Decide what to do about residual cyber risk. Depending on the organization’s goals, it may decide to confront residual cyber risk in many different ways. As explained before, a critical element in the decision-making process is a good estimate of the cost of damages due to cyber incidents. Some may be relatively easy to estimate, such as lost operational time. But some costs may be extremely difficult to estimate in quantitative terms, such as “reputation damage”, and may depend on the specific business sector. Deep knowledge of individual business sectors may be required to undertake a reasonable estimation, and deep awareness of the constantly evolving cyber incident landscape will also be important. One of the options that is becoming increasingly available is cyber security insurance. As estimates of the potential damage of cyber incidents become more precise, this type of insurance will become an ever more attractive option.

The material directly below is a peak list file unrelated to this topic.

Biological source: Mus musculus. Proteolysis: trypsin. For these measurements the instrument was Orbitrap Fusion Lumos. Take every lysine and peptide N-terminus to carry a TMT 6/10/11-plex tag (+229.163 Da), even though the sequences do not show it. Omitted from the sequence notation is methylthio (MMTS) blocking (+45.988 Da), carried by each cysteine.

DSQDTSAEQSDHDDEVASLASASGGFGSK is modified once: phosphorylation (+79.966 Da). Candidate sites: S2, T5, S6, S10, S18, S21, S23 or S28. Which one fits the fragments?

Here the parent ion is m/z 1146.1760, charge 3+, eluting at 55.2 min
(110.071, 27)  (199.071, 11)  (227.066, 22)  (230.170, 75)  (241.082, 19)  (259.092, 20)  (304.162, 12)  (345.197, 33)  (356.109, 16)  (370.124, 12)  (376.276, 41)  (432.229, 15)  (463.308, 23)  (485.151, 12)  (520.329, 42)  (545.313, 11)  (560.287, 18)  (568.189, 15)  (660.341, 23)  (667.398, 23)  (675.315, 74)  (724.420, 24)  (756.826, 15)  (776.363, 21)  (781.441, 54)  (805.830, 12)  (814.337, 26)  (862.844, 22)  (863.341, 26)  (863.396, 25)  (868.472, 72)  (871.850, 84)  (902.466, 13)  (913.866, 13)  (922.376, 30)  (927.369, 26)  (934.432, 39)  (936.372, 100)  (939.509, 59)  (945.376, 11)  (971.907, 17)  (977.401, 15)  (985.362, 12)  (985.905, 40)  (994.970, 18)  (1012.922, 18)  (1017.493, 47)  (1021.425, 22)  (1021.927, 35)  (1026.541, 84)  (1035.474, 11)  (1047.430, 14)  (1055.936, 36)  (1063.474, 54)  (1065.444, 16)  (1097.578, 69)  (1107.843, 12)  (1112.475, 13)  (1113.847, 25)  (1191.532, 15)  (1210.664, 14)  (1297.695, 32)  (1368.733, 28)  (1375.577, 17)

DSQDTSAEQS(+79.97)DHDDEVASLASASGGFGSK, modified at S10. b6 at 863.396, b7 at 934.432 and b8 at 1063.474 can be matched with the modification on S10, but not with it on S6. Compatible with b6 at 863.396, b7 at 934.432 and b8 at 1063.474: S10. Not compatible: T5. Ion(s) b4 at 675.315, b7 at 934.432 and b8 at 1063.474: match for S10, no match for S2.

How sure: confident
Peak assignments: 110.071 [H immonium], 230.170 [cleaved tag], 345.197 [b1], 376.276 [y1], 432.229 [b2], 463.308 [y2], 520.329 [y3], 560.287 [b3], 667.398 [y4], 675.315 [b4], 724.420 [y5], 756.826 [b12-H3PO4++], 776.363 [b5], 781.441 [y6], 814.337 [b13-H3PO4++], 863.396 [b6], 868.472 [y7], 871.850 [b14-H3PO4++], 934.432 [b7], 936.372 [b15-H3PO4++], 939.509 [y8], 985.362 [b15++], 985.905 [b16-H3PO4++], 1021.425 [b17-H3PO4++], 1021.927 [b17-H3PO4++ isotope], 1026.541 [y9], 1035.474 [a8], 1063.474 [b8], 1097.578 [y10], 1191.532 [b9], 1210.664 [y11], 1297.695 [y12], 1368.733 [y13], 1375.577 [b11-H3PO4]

The above considerations concerning the nature of a cybersecurity risk management process should make it clear that it’s hard to go it alone. The field is simply too immature. You need help to manage this process, both from the community and from qualified organizations. The purpose of cyberwatching.eu is to help you connect to the right people in order to manage your cyber risk processes as well as possible for your protection and for your competitive advantage.
In the last few years, cyber security has become more of a priority for all types of organisations than ever before.
As part of its mission to share information on European cybersecurity calls, provide financing opportunities, and encourage networking and the formation of consortia among the European cybersecurity community, the European Cybersecurity Competence Centre’s (ECCC) ”Info Days” series begins with a webinar on 1 June 2023 from 14:00 to 17:00 CET. The webinar will cover three of the most important open cybersecurity calls of the Digital Europe Programme (DEP), including pitches on potential solutions from the audience.
The European Cybersecurity Competence Centre (ECCC), with the support of ECCO, launches “The Info Days”, a series of events to share information on important European calls and funding opportunities. The second event, organised in cooperation with the Swedish National Coordination Centre, will be held on 16 June 14:00 – 16:00 in Stockholm, as a side event of the Digital Assembly(15 – 16 June).